UC Berkeley professor Gregory Barton spends hours studying the immune system and autoimmune diseases, while campus professor Diana Bautista focuses on deciphering the relationship between the nervous and immune systems.
Appointed investigators at the Howard Hughes Medical Institute, Barton and Bautista will receive financial support for their research, according to a campus press release. The two join campus associate professor David Savage, as three of 33 investigators announced Thursday.
“I feel really lucky, this is something that I had hoped to someday but never imagined it would happen,” Barton said. “It really makes me happy and it’s a recognition of all the amazing people who have worked in my lab. … We have a large number of investigators and that actually amazes me.
Barton acknowledged the importance of the work done by the researchers in his lab and said he immediately emailed them, noting that it was a “prize for each of them.”
Bautista echoed the sentiments and said the award reflects the work of scientists in her lab and everything she has accomplished with her collaborators.
As part of the nomination, researchers will receive funding from the institute over a period of seven years. The money will help fund staff salaries, equipment and hiring, according to Bautista.
Barton added that the support would help reduce the amount of grants he has to write, which is one of the main sources of funds for Barton and his team.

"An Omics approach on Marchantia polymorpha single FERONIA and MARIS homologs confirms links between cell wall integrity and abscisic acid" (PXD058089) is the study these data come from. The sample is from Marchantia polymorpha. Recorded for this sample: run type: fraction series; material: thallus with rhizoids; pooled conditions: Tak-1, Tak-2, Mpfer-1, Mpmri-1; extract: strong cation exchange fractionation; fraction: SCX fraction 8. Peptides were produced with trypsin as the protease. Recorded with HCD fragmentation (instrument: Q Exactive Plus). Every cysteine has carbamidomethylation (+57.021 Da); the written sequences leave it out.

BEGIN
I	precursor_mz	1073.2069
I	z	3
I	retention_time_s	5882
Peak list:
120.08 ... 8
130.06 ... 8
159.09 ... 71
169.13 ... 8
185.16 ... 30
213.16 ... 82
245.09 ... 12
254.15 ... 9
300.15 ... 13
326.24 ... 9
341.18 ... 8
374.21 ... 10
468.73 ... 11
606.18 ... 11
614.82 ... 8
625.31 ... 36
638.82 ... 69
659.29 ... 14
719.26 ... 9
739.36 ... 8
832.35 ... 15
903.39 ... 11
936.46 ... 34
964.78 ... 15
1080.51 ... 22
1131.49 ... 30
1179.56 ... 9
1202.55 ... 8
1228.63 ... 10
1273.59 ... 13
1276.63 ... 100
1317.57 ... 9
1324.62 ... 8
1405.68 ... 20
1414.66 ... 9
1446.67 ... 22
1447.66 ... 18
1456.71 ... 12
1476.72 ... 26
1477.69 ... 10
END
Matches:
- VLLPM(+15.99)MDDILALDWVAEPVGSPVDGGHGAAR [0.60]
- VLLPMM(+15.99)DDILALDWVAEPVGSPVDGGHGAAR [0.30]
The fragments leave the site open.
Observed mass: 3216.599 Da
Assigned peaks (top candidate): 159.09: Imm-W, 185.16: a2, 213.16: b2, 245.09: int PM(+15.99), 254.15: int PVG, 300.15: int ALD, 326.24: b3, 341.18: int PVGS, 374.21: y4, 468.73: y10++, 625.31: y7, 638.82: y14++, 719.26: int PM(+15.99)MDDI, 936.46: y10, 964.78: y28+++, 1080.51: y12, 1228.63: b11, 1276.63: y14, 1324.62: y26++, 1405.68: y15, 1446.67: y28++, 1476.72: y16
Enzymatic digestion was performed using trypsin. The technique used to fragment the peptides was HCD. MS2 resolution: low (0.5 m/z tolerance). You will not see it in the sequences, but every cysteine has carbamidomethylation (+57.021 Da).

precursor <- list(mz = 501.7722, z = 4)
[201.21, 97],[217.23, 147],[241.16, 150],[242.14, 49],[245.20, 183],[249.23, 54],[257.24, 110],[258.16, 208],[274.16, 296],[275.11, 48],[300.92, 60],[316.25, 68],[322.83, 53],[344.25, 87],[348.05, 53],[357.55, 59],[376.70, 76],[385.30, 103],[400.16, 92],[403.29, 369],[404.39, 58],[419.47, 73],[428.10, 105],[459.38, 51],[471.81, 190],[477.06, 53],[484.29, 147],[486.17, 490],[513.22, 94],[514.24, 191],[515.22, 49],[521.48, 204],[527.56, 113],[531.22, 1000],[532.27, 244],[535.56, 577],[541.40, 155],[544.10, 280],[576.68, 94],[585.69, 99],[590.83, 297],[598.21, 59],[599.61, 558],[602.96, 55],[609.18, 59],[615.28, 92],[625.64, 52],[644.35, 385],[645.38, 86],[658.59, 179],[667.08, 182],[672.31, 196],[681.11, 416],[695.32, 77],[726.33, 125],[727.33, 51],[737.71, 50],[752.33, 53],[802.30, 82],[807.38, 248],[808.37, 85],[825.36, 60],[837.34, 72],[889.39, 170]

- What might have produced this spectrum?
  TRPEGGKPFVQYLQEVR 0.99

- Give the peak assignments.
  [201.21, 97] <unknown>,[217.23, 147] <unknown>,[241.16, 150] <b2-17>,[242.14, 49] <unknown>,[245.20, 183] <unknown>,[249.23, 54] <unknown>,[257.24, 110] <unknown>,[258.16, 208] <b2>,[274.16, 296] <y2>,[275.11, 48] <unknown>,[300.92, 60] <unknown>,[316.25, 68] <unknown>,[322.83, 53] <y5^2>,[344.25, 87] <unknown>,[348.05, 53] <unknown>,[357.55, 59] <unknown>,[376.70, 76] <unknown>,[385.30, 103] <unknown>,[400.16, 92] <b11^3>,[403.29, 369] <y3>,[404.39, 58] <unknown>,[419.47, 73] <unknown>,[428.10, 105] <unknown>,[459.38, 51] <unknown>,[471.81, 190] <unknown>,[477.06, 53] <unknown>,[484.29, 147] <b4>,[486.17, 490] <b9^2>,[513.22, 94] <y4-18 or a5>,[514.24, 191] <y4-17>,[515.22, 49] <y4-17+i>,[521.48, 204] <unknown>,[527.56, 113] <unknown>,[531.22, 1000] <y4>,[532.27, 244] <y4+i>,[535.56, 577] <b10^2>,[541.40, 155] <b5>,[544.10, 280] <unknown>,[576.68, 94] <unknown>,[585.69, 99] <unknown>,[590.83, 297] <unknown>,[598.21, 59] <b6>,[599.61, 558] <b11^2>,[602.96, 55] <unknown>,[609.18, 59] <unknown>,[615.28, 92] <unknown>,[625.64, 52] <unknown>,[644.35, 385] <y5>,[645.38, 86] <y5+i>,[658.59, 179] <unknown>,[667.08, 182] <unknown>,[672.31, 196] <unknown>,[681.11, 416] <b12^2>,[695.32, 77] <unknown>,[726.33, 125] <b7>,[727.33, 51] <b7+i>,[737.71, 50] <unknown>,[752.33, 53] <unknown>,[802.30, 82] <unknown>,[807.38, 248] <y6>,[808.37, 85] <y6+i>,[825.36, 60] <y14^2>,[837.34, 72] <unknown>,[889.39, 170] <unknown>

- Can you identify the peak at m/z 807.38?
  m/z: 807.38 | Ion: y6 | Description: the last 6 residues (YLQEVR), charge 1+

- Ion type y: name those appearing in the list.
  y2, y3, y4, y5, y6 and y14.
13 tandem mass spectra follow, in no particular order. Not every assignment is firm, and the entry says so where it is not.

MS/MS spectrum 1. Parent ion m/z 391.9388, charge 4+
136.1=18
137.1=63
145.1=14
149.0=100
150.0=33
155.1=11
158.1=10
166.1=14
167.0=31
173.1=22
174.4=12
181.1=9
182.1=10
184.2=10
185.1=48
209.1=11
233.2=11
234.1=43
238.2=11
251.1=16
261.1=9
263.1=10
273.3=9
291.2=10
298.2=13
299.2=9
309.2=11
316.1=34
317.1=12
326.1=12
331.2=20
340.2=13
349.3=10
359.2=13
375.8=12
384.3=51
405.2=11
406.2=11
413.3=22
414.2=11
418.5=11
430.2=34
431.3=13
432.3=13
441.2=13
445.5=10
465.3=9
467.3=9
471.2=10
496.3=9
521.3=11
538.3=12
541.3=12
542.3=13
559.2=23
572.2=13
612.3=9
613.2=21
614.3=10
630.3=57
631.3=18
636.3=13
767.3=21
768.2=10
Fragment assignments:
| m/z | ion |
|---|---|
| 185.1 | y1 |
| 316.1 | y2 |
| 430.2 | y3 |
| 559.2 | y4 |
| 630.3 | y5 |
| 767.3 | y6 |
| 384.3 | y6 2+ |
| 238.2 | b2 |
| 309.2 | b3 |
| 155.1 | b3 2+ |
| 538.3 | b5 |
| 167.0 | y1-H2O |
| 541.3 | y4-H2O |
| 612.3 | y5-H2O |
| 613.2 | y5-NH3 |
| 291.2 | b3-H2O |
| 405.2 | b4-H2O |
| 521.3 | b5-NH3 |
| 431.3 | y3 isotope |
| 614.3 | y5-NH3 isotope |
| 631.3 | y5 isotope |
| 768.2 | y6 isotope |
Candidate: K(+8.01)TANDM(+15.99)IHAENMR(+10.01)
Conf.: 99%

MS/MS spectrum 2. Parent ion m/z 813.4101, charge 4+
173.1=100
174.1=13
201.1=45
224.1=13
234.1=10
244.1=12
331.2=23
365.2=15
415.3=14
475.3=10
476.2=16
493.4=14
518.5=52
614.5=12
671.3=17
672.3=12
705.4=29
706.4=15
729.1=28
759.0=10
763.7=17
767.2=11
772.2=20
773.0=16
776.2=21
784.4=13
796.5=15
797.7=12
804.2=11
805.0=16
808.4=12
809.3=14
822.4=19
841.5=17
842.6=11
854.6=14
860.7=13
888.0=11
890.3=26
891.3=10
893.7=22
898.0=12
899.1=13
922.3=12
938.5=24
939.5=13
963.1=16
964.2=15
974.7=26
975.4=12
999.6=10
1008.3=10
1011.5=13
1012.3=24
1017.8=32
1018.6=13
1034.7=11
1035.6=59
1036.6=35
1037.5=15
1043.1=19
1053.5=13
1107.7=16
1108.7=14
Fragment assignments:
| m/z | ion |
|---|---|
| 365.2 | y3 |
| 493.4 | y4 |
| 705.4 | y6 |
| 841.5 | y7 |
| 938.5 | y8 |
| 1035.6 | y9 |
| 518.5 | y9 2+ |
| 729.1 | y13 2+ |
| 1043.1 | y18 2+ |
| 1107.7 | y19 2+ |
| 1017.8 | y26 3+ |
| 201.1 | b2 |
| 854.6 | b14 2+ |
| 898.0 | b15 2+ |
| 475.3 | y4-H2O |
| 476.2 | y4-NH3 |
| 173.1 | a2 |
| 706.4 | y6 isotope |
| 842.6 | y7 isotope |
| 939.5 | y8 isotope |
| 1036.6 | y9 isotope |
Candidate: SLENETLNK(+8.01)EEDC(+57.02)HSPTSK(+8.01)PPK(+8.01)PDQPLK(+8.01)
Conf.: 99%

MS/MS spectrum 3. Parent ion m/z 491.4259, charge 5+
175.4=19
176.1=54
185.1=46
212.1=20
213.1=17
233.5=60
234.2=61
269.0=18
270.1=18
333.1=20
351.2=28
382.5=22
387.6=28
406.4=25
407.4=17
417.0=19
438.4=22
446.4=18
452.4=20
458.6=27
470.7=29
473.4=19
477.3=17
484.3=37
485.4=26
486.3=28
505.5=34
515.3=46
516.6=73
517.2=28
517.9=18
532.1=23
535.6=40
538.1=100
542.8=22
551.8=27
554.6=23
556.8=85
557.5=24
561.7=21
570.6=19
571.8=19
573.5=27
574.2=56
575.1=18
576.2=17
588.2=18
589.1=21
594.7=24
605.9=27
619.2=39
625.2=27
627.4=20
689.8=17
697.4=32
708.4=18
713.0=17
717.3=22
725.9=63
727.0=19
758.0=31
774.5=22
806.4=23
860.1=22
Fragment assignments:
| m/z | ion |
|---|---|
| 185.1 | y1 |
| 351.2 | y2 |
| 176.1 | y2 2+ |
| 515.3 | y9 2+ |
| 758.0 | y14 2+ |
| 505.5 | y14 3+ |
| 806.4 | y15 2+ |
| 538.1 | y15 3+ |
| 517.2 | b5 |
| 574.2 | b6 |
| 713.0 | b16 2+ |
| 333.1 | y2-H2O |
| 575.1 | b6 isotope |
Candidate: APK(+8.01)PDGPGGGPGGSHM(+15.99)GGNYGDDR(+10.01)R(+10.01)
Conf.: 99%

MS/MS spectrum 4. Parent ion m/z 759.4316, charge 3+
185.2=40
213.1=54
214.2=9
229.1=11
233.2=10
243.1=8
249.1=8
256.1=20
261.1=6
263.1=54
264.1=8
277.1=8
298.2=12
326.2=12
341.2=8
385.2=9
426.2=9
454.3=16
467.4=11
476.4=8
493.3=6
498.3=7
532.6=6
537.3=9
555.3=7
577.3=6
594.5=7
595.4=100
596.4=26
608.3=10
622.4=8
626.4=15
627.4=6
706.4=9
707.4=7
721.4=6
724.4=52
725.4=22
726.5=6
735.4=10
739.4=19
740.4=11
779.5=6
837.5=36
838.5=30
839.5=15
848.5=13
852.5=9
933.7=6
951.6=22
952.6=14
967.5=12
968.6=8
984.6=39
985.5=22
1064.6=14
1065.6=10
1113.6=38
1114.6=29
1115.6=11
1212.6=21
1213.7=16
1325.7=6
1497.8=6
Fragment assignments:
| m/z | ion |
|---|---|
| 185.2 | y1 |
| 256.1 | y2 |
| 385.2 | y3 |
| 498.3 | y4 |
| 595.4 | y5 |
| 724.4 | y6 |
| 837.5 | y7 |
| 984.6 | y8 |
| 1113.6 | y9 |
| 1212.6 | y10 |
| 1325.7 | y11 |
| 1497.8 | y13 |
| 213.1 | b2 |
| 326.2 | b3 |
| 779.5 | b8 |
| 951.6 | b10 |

“My goal is to build a creative and diverse group of interns and ask really tough questions in science,” Bautista said. “We will take risks in science and consider adopting high-risk and high-reward approaches and gaining a new physiological understanding of the interaction between these systems.”
To appoint investigators, the institute must determine that the individuals in question are “making connections” between human health and biology and conducting research in new areas, according to David Clapham, vice president and scientific director of the institute. .
Clapham added that funding for investigators comes from returns on investment from the institute’s endowment.
Barton pointed out how UC Berkeley’s high number of scholars reflects the “excellence” of faculty and students on campus. Of the approximately 250 researchers appointed across the country, 22 are university researchers.
With the funding, Barton and Bautista plan to advance their work and support graduate and postdoctoral researchers in their laboratories.
For Barton, the funding will help “get people going.”
“We believe that giving talented scientists the resources to do their best can take us in directions we never anticipated – in some cases, treating and curing diseases in ways that dramatically reduce human suffering,” Clapham said in an email.
Contact Aditya Katewa at [email protected], and follow him on Twitter at @ adkatewa1.